Best German Songs of All TimeGermany has produced some of the most renowned composers, singers and bands over the years, which isn't surprising as the country is the largest music market in Europe, and third largest in the world. Now it's time to show some love to our favorite German artists and decide which German songs are the best. (I do want to note that a song does not have to be sung in German to be eligable for this list, what matters is that the artist is from Germany).
Beethoven is widely regarded as the greatest composer of all time so it should come as no surprise that he is on this list. Symphony No. 5 is considered to be one of his best creations. Odds are you've already heard the first part of this symphony before.
Obviously a very important piece of music history, I've never listened to much classical music, but I've definitely heard this before.
Scorpions are regarded as the most succesful German rock band, and with good reason as their songs simply rock. This song was about the fall of the Soviet Union, which is the change the song refers to in the title. When the Berlin Wall fell on November 9, 1989, the song became the unofficial anthem for the German Reunification. So not only is it a good song, but it's an important song as well.
Another one of the greatest composers of all time, Johannes Brahms was especially influenced by classical composers such as Mozart and Haydn, among many others. Hungarian Dance No. 5 is one of his most popular and loved compositions. Brahms' Hungarian Dances are among the most popular compositions of light classical music.
I Want Out is one of Helloween's most famous songs, written by then guitarist Kai Hansen. The song was about him actually wanting to leave the band, which he eventually did. The lyrics also resonate a lot with people as many people in their lives "want out" of something, whether it's something in their life or what society and the people around them dictate.
I love this song so much
When you think of German metal bands, you automatically think of Rammstein, Du Hast being their most well-known song. The song title "du hast" translates to "you have" in English, not to be confused with it's homophone "du hasst" which means "you hate". This song is based on the singer's vow not to get married to the woman he is apparently in a relationship with.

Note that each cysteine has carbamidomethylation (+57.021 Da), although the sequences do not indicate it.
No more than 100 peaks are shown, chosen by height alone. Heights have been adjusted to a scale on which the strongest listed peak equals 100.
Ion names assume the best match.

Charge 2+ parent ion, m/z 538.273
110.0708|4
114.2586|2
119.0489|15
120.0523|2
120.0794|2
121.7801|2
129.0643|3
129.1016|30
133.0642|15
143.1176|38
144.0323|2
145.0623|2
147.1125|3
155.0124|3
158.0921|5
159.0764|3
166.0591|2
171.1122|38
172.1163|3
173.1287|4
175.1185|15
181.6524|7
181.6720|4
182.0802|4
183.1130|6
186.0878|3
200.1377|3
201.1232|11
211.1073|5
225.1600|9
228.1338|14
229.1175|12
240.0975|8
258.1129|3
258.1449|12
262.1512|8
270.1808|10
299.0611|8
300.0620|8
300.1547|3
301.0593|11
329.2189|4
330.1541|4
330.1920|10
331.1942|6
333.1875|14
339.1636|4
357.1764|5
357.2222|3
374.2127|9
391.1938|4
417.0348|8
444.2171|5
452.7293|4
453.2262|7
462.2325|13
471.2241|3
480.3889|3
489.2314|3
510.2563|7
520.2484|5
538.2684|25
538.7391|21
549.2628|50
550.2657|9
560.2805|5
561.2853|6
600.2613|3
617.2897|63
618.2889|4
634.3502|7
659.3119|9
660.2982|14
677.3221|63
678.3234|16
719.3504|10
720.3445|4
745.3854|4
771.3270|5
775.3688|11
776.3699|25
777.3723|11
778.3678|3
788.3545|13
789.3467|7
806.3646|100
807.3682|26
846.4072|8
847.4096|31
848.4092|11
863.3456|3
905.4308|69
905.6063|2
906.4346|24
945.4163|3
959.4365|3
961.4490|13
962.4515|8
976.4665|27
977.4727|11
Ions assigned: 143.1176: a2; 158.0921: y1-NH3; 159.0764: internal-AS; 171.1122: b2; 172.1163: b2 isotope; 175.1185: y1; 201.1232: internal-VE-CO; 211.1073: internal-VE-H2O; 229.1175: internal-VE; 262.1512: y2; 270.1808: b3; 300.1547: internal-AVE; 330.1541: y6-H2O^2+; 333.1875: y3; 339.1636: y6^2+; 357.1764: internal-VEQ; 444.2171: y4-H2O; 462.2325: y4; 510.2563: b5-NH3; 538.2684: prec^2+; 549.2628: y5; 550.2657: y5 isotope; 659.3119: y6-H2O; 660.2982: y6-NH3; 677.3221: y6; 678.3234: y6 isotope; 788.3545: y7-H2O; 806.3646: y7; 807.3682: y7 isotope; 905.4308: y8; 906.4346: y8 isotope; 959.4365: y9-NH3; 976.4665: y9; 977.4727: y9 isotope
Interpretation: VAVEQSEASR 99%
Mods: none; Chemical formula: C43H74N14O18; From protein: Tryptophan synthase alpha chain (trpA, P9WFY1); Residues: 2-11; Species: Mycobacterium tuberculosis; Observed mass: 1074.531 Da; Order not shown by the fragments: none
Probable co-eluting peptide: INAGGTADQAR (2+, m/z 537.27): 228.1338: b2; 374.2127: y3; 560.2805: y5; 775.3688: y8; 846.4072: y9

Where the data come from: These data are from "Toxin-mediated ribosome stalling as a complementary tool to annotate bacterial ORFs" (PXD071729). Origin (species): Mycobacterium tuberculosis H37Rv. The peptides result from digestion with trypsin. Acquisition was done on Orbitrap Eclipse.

If you don't know this song, what are you even doing with your life?
This song is simply beautiful. It is from the album Somewhere Far Beyond from 1992. What's interesting is that each song in the album follows a different character and in The Bard's Song, all characters come together, just like on the album cover.
"Für Elise" means "For Elise" in English. Beethoven wrote it in 1810, but was never discovered and published until 1867, 40 years after his death. It is part of the Romantic music that developed in the late 18th and early 19th century in Europe.
One of Scorpions' most popular songs, chances are you've heard it on the radio a few times. Some say it's the perfect rock song as it's about rock n' roll and sexuality, the hurricane obviously referring to sexual prowess.
Dope song. Just one of them songs you don't get bored of hearing.
One of Rammstein's more dramatic and heavier songs. It was originally made to be used by boxer Vitali Klitschko as his entrance song, but he didn't like it, saying it was too heavy. Fun fact about the music video: the band members we're watching the old Disney movie Snow White while listening to Sonne in the background and they apparently loved it and went with it.
While I obviously respect Vitali's opinion I kind of would imagine a boxing entrance would be the perfect time to play a really heavy song.
The song has been relevant a handful of times since its release, The current pandemic just being the latest example.
A great song by an underrated band. This track has a really good refrain.
One of Die Toten Hosen's most well-known songs, it is about wanting time to stand still when having great moments.